TORONTO -- One of the great things about baseball is its infinite ability to surprise. You can follow it closely for half a century and see thousands of games, but every time you show up at the park you see something new.
On Saturday afternoon, the Yankees were leading the Jays, 3-0, in the top of the eighth when history occurred in the Rogers Centre. The Bronx Bombers lived up to their nickname, hitting four homers and making poor Jason Grilli the first Jays reliever ever to allow four bombs in an inning.
Brett Gardner started it off. Two outs later, Matt Holliday, Starlin Castro and Didi Gregorius went deep in succession. Mercifully, John Gibbons took out Grilli before the Yanks could grill him for a fifth. Well, at least he can tell his grandkids that in-between homers, he struck out Aaron Judge.
The Yanks won, 7-0, and retained their lead atop the AL East. It was a happy, sunny day in Canada, with the dome open. But amid the long-ball clamor, the most significant event was the performance of a rookie starting pitcher.
"We swung the bats and had a lot of fun," said Gardner, 33, now in his 10th season and the longest-serving Yank. "But the best part for me was Jordan Montgomery. I thought he looked really, really good. That's a good offense, a really good lineup that he navigated through over there."
Montgomery, 24, had his best outing as a Yankee, tossing six shutout innings against a Jays offense that had been surging of late. The 6-foot-6 lefty allowed three hits, two to light-hitting catcher Luke Maile. The heart of the order (Josh Donaldson, Jose Bautista, Kendrys Morales, Justin Smoak) did nothing.
Home runs are flying out of MLB parks at record rates this season. Slugging is good for the highlight shows. But slugging teams are often held back by spotty starting pitching. Ask any veteran Red Sox fan. When a kid has a game like this, it resonates louder than any tape-measure home run.
Montgomery lowered his ERA -- which had climbed to 4.81 just two weeks earlier -- to a respectable 3.67. If he can pitch that way over the next four months, the Yankees have a good chance to be playing in October.
The Yanks are 32-21, ahead of schedule in the eyes of the baseball cognoscenti. But no one expected Judge to be leading all of baseball in slugging, or Aaron Hicks, a bust in Minnesota, to become one of the best hitters in the league. Add a young stalwart to the starting rotation and we're really talking.
The kid knows how to pitch, that's fairly evident. Montgomery complements a low-90s fastball with a good curveball and baffling assortment of off-speed stuff. He struggled early Saturday, giving up some hard-hit outs and walking two men in the third. But he made big pitches when he needed them.
"The curve was my best pitch today," Montgomery said. "I got it for strikes and expanded the zone a little bit and got them to swing over it. It gave them something else to look for. I was trying to be as close to the zone as I could and keep attacking."
Montgomery's nickname is "Gumby." He was a bit of a klutz in college at South Carolina. He's also known for pounding the strike zone. He's made 10 starts and progressed rapidly. He leads all MLB rookies with 53 strikeouts. In his last five starts, he has walked only eight batters and fanned 27.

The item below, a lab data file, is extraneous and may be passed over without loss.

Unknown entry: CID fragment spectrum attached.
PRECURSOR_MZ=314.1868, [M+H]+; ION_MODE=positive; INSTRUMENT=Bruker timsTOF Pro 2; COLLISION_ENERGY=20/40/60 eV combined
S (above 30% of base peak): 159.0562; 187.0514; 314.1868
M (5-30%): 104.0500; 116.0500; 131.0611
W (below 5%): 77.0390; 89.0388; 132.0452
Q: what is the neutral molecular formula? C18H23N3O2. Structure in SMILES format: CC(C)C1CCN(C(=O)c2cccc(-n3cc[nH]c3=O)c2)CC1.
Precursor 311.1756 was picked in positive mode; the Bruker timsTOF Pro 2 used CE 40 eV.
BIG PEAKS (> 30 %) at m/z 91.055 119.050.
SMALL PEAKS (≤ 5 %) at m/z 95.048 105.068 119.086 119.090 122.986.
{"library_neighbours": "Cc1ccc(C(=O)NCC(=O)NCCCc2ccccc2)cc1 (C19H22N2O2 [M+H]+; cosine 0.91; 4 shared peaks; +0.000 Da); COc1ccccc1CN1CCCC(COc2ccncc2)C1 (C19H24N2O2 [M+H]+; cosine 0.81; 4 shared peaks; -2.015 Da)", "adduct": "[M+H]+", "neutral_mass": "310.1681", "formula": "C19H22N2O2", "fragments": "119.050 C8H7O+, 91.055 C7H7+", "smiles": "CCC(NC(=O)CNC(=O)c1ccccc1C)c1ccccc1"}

That's impressive command for a rookie. Imagine how giddy for Yankee fans to contemplate that they could have the Rookie of the Year (Judge) and the AL's top rookie pitcher (Montgomery) on the roster.
"We've got a long ways to go," said Yankees manager Joe Girardi, downplaying any talk of personal achievements. "Just keep playing the way that you're playing, keep learning on the job and contributing. That's all we want."
Veteran Yankee media say this is one of the best groups in years, a more engaging and friendly bunch than earlier Girardi teams. The old guys, Gardner and Matt Holliday, set the tone by goofing on each other. Judge is remarkably humble and grounded for a man of his prodigious talents. C.C. Sabathia, one of two players who go back to the last Series title in 2009 (Gardner is the other), is a sage advisor to Montgomery.
Montgomery prides himself on his calm, even demeanor. It's hard to tell whether he's pitched shutout ball or gotten shelled. He said the bustle and media frenzy of New York isn't an issue.
"I deleted Twitter a long time ago," he said. How does it feel to be wiser than the President, he was asked?
"See, stuff like that, it gets out of hands sometimes," he said. "You get caught up in media too much and start thinking too much. I'm just trying to play for this team and not anybody else."
During the game, Twitter comparisons were made between Montgomery and a former Yankee great, Andy Pettitte. They're both tall lefties (Pettitte is 6-5) from the South -- Montgomery is from Sumter, S.C., Pettitte from Baton Rouge, La. Pettitte was one of Montgomery's heroes as a kid.
Of course, Pettitte won 256 games (219 for the Yanks) and was part of five World Series champions. Montgomery is 3-4. He hasn't yet pitched seven full innings in a start. Girardi was tempted to leave him in Saturday, but he knows how grueling your first full big-league season can be.
"The kid can pitch," Girardi said. ""He's able to expand the zone with his breaking ball. He able to throw changeups and throw off-speed behind in the count. He's got a good sinker, too, which I thought helped to set up some of his other pitches today.
"People always ask who I compare him to. Andy was similar, but he was more cutters than changeups. To me, that's the biggest difference. But if he wants to pitch like Andy Pettitte for 15 years, that's OK."